Since we’re on a recent theme of revising long-held best practices that are not, here’s a timely one for you:
Don’t change your default SQL Server port for security reasons.
In SQL Server Configuration Manager, you can set a custom port for your SQL Server instance. If you’re running named instances, you might even find this a necessary step, because maybe you don’t want the SQL Server Browser service running. Or maybe you have multiple SQL Server containers on your Red Hat Enterprise Linux host.
Those are good reasons to set custom ports. Security, however, is not one of them. If you think that having SQL Server running on the default port of 1433 is a security risk, you’re doing security wrong. Default ports are there for a reason and changing this for security reasons means you’re thinking about security the wrong way. You are also adding complexity to your environment, and you might not be documenting things correctly.
A fundamental misconception about SQL Server is that it is insecure. It isn’t if you follow best practices:
- Don’t expose your SQL Server instance to the Internet. That’s probably rule number one for any production environment. If you’re exposing anything on the Internet, changing the default port is going to slow down an attacker less than a millisecond, because chances are they’ve already used a port scanner to figure out you’re running SQL Server.
- Make sure you are fully patched. Cumulative Updates are released on a regular cadence, and given your testing process, you should at least be only one or two CUs behind.
- In your internal network, you should also ensure the only traffic that is allowed to connect to your production database1Remember, if you’re restoring production data to a developer instance, it’s still production data. is your API. Then, protect your API host and don’t leak database connection information.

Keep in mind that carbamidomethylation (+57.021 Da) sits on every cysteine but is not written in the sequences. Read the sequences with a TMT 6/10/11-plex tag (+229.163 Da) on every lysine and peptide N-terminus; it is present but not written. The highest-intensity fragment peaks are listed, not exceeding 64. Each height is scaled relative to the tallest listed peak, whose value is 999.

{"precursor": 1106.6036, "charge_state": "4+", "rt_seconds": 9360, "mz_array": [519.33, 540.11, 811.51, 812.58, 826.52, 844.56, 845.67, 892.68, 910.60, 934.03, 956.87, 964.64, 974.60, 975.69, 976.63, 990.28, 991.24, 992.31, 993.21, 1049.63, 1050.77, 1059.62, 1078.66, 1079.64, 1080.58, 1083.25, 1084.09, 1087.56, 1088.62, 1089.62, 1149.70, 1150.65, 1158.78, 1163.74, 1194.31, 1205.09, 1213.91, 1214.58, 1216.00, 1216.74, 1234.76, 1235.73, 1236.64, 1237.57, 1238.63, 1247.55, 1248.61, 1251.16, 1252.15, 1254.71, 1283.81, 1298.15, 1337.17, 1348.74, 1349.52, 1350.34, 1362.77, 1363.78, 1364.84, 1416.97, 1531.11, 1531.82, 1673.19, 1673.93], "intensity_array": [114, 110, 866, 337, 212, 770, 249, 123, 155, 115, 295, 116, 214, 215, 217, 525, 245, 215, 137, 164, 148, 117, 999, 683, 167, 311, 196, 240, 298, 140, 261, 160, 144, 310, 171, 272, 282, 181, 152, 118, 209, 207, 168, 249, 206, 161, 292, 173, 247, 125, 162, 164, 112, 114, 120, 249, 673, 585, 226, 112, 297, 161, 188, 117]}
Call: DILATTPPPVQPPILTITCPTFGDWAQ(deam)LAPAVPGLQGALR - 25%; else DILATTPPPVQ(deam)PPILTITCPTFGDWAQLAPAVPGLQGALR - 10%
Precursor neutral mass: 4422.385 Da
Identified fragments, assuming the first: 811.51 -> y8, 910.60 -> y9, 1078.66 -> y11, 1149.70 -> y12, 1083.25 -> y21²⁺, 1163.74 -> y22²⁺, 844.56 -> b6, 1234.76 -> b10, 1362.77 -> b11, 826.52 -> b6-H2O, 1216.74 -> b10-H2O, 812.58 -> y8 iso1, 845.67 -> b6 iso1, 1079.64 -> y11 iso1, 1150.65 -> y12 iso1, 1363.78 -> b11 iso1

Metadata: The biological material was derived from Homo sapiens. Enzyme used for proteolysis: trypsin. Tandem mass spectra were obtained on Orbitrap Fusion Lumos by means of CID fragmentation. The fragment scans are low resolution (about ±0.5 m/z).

Security can be scary, I get that. But I also know firsthand that if you have a patched SQL Server instance and a strong password, the only thing that’s going to happen is your error log will grow as SQL Server denies and logs all the invalid connection attempts. There is a chance your server may run out of disk space if you’re not monitoring that, but you are monitoring disk usage on your production server, right?
It’s easy to get caught up in behaviour that is based on a belief system as opposed to measured results.
MAXDOP 1 was a great example of this with SharePoint for the longest time. Recently Erik Darling sounded the alarm on enabling optimize for ad hoc workloads by default.
Don’t change the default port on SQL Server as a “best practice.” Don’t do it for “security reasons.” There are great reasons why you might want to — which I outlined at the start — but don’t do it because you think it’ll keep people out of your database.
Most data leaks are caused by internal vectors. Practise the zero trust model and use defence in depth. Take care of things like backup file encryption, securing your offsite backups, and keeping port 1433 away from the Internet.
Share your security best practices in the comments below.
- 1Remember, if you’re restoring production data to a developer instance, it’s still production data.